Photo: Associated Press
By Stephanie Yang
The oil market doesn’t have much to look forward to for the rest of 2016.
Prices jumped 14% following agreements in the past month from both OPEC and non-OPEC members to cut production, on hopes that reducing output will help mitigate a global supply glut that sent prices tumbling over the past few years.
However, Goldman Sachs analysts say the rally may have run its course for now.
“The oil market has digested the OPEC and non-OPEC cut announcements and focus is shifting to the current lackluster fundamentals,” analysts wrote in a Friday research report. “With the headlines of the cuts behind us, we find that the market offers limited opportunities in the very near term.”
Goldman analysts forecast prices to remain at $50 a barrel for December.
Investors should not to expect another move higher until mid-to-late January, when some of the expected production cuts start to materialize, the note said. Until then, oil faces a number of headwinds that could keep prices muted. Amid negotiations, OPEC production continued to rise and hit a new record in November, exacerbating the high level of supply in the market. Traders and analysts have expressed concerns that participating nations will have trouble complying with the agreed cuts.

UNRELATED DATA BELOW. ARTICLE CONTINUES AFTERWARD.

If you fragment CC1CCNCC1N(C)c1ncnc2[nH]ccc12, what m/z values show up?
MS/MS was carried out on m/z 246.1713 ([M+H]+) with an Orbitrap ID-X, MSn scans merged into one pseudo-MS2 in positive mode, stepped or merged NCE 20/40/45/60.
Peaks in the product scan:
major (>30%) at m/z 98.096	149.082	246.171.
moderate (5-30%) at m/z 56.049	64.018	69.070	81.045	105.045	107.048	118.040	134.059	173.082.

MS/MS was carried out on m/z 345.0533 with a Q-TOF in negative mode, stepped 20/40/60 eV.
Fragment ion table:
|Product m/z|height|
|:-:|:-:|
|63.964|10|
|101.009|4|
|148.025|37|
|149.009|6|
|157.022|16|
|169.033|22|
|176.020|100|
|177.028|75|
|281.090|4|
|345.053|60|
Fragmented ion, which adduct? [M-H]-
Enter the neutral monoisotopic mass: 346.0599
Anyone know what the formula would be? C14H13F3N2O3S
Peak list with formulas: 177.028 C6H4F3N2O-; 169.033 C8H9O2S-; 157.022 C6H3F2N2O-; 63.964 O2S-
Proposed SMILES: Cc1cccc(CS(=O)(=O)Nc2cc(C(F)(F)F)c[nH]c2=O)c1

Libya, in particular, poses a problem if the country decides to ramp up production following the restart of operations in key oil fields. Political uncertainty surrounding the situation accounts for one of the biggest risks to oil prices, along with poor compliance, Goldman said.
A stronger dollar could also hurt oil prices, as the U.S. currency has risen to a 14-year high, following the Federal Reserve’s decision to raise interest rates this week.
Still, the proposed output cuts should help inventories rebalance and provide support to the oil market in 2017, analysts said. On Friday, Goldman raised its second-quarter forecast for WTI crude oil prices to $57.50 a barrel, up from $55 a barrel, and kept the first-quarter 2017 forecast of $55 a barrel.
Light, sweet crude futures for January delivery were up 1.5% to $51.68 on Friday, on optimism that producers will stick to the planned cutbacks.
“While the market will eventually need to see some evidence of an actual reduction in output, the talk of production cuts and the notices of lower allocations sent to refiners are sufficient to support market sentiment for now,” said Tim Evans, energy futures specialist at Citi, in a Friday note.